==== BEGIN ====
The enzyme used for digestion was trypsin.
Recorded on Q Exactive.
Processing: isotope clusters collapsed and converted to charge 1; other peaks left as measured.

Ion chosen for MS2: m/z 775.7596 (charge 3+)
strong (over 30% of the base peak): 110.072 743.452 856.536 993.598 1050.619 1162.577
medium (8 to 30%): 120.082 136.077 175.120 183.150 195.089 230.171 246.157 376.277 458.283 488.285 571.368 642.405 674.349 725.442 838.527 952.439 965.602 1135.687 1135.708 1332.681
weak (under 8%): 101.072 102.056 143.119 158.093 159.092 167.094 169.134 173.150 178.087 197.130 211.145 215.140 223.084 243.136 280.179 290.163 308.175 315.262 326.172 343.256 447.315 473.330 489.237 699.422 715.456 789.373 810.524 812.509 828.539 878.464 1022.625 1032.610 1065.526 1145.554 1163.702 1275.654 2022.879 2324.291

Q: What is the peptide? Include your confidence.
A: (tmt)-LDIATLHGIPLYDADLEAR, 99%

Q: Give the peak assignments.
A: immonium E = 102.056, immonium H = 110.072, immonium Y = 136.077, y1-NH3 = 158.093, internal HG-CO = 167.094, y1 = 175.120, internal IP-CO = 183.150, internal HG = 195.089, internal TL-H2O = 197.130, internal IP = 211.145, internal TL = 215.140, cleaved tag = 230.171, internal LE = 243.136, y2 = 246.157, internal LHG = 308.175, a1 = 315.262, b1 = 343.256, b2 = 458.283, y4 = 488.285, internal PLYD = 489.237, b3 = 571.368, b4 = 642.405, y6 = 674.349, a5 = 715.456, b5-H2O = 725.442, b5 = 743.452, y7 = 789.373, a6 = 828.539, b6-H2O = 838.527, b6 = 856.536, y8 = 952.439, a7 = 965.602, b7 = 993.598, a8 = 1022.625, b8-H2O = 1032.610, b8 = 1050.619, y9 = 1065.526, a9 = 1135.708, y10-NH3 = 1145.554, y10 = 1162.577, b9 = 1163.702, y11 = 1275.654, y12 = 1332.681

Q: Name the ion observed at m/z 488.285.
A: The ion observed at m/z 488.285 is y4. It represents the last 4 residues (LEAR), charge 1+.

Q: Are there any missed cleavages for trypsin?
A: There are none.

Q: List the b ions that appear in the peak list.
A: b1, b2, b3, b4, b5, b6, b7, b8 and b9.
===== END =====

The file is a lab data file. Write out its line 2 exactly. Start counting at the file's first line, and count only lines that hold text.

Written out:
Recorded on Q Exactive.